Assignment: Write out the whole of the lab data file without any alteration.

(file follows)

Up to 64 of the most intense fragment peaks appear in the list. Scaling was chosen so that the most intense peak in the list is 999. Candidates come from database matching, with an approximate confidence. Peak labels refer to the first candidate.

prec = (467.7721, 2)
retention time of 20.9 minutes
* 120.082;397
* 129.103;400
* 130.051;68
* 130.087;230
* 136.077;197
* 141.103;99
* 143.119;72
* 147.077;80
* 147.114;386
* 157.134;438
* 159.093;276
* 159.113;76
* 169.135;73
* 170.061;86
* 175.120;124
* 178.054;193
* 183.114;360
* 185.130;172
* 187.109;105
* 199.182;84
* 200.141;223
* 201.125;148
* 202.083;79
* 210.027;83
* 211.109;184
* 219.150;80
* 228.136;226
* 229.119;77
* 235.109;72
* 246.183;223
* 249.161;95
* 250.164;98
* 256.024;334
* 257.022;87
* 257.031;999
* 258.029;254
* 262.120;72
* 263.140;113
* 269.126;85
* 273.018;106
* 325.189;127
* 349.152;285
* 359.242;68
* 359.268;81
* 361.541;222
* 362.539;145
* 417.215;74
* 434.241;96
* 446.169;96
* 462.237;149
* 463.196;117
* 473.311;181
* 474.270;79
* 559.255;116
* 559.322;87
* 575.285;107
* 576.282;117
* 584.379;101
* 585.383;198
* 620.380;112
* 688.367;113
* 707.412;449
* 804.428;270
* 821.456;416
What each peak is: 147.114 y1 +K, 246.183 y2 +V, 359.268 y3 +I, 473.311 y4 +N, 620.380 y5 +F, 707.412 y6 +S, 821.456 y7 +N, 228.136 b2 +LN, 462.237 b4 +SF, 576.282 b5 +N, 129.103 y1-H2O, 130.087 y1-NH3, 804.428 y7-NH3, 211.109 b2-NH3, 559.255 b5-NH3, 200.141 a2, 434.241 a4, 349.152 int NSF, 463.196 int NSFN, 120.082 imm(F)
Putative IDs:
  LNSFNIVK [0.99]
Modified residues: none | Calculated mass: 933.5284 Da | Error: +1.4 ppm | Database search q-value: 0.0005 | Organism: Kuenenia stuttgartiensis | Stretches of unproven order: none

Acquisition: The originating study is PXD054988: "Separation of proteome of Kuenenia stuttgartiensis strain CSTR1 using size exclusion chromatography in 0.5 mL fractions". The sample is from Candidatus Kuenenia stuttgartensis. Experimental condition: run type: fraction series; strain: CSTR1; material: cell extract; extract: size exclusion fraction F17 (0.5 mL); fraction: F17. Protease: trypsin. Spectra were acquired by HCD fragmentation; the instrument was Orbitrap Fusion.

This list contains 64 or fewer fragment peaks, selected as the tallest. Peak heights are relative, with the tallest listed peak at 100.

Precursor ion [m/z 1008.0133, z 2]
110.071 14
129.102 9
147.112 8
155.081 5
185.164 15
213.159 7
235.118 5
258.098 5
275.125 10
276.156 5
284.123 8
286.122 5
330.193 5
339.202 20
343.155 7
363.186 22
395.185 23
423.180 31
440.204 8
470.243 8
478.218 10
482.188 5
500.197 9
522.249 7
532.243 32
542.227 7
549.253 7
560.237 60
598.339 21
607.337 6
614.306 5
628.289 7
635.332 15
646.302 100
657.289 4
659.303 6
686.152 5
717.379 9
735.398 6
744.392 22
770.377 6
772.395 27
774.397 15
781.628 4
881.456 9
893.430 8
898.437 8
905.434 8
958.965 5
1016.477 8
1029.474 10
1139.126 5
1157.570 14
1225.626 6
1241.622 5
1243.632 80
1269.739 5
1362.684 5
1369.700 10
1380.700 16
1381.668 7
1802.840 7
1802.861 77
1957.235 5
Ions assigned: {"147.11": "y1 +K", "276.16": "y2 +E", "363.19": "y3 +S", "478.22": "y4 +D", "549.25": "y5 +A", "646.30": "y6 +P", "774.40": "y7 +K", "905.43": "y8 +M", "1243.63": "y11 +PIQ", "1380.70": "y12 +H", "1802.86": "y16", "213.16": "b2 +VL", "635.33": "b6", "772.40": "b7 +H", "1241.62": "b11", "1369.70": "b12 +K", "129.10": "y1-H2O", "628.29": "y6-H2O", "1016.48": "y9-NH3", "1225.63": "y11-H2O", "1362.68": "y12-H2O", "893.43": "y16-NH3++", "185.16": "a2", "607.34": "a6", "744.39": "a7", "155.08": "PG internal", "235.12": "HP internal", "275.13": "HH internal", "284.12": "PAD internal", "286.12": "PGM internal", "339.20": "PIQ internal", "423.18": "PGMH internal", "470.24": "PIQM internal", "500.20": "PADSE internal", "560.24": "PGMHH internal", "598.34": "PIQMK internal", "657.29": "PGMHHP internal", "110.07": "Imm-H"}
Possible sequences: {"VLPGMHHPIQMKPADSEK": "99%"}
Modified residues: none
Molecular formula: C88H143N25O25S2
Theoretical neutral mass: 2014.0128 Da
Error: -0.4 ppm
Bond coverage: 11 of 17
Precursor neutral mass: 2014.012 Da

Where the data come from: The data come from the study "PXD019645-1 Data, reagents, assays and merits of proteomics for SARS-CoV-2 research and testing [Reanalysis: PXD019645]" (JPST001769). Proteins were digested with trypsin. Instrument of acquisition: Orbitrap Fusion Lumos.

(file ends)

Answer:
Up to 64 of the most intense fragment peaks appear in the list. Scaling was chosen so that the most intense peak in the list is 999. Candidates come from database matching, with an approximate confidence. Peak labels refer to the first candidate.

prec = (467.7721, 2)
retention time of 20.9 minutes
* 120.082;397
* 129.103;400
* 130.051;68
* 130.087;230
* 136.077;197
* 141.103;99
* 143.119;72
* 147.077;80
* 147.114;386
* 157.134;438
* 159.093;276
* 159.113;76
* 169.135;73
* 170.061;86
* 175.120;124
* 178.054;193
* 183.114;360
* 185.130;172
* 187.109;105
* 199.182;84
* 200.141;223
* 201.125;148
* 202.083;79
* 210.027;83
* 211.109;184
* 219.150;80
* 228.136;226
* 229.119;77
* 235.109;72
* 246.183;223
* 249.161;95
* 250.164;98
* 256.024;334
* 257.022;87
* 257.031;999
* 258.029;254
* 262.120;72
* 263.140;113
* 269.126;85
* 273.018;106
* 325.189;127
* 349.152;285
* 359.242;68
* 359.268;81
* 361.541;222
* 362.539;145
* 417.215;74
* 434.241;96
* 446.169;96
* 462.237;149
* 463.196;117
* 473.311;181
* 474.270;79
* 559.255;116
* 559.322;87
* 575.285;107
* 576.282;117
* 584.379;101
* 585.383;198
* 620.380;112
* 688.367;113
* 707.412;449
* 804.428;270
* 821.456;416
What each peak is: 147.114 y1 +K, 246.183 y2 +V, 359.268 y3 +I, 473.311 y4 +N, 620.380 y5 +F, 707.412 y6 +S, 821.456 y7 +N, 228.136 b2 +LN, 462.237 b4 +SF, 576.282 b5 +N, 129.103 y1-H2O, 130.087 y1-NH3, 804.428 y7-NH3, 211.109 b2-NH3, 559.255 b5-NH3, 200.141 a2, 434.241 a4, 349.152 int NSF, 463.196 int NSFN, 120.082 imm(F)
Putative IDs:
  LNSFNIVK [0.99]
Modified residues: none | Calculated mass: 933.5284 Da | Error: +1.4 ppm | Database search q-value: 0.0005 | Organism: Kuenenia stuttgartiensis | Stretches of unproven order: none

Acquisition: The originating study is PXD054988: "Separation of proteome of Kuenenia stuttgartiensis strain CSTR1 using size exclusion chromatography in 0.5 mL fractions". The sample is from Candidatus Kuenenia stuttgartensis. Experimental condition: run type: fraction series; strain: CSTR1; material: cell extract; extract: size exclusion fraction F17 (0.5 mL); fraction: F17. Protease: trypsin. Spectra were acquired by HCD fragmentation; the instrument was Orbitrap Fusion.

This list contains 64 or fewer fragment peaks, selected as the tallest. Peak heights are relative, with the tallest listed peak at 100.

Precursor ion [m/z 1008.0133, z 2]
110.071 14
129.102 9
147.112 8
155.081 5
185.164 15
213.159 7
235.118 5
258.098 5
275.125 10
276.156 5
284.123 8
286.122 5
330.193 5
339.202 20
343.155 7
363.186 22
395.185 23
423.180 31
440.204 8
470.243 8
478.218 10
482.188 5
500.197 9
522.249 7
532.243 32
542.227 7
549.253 7
560.237 60
598.339 21
607.337 6
614.306 5
628.289 7
635.332 15
646.302 100
657.289 4
659.303 6
686.152 5
717.379 9
735.398 6
744.392 22
770.377 6
772.395 27
774.397 15
781.628 4
881.456 9
893.430 8
898.437 8
905.434 8
958.965 5
1016.477 8
1029.474 10
1139.126 5
1157.570 14
1225.626 6
1241.622 5
1243.632 80
1269.739 5
1362.684 5
1369.700 10
1380.700 16
1381.668 7
1802.840 7
1802.861 77
1957.235 5
Ions assigned: {"147.11": "y1 +K", "276.16": "y2 +E", "363.19": "y3 +S", "478.22": "y4 +D", "549.25": "y5 +A", "646.30": "y6 +P", "774.40": "y7 +K", "905.43": "y8 +M", "1243.63": "y11 +PIQ", "1380.70": "y12 +H", "1802.86": "y16", "213.16": "b2 +VL", "635.33": "b6", "772.40": "b7 +H", "1241.62": "b11", "1369.70": "b12 +K", "129.10": "y1-H2O", "628.29": "y6-H2O", "1016.48": "y9-NH3", "1225.63": "y11-H2O", "1362.68": "y12-H2O", "893.43": "y16-NH3++", "185.16": "a2", "607.34": "a6", "744.39": "a7", "155.08": "PG internal", "235.12": "HP internal", "275.13": "HH internal", "284.12": "PAD internal", "286.12": "PGM internal", "339.20": "PIQ internal", "423.18": "PGMH internal", "470.24": "PIQM internal", "500.20": "PADSE internal", "560.24": "PGMHH internal", "598.34": "PIQMK internal", "657.29": "PGMHHP internal", "110.07": "Imm-H"}
Possible sequences: {"VLPGMHHPIQMKPADSEK": "99%"}
Modified residues: none
Molecular formula: C88H143N25O25S2
Theoretical neutral mass: 2014.0128 Da
Error: -0.4 ppm
Bond coverage: 11 of 17
Precursor neutral mass: 2014.012 Da

Where the data come from: The data come from the study "PXD019645-1 Data, reagents, assays and merits of proteomics for SARS-CoV-2 research and testing [Reanalysis: PXD019645]" (JPST001769). Proteins were digested with trypsin. Instrument of acquisition: Orbitrap Fusion Lumos.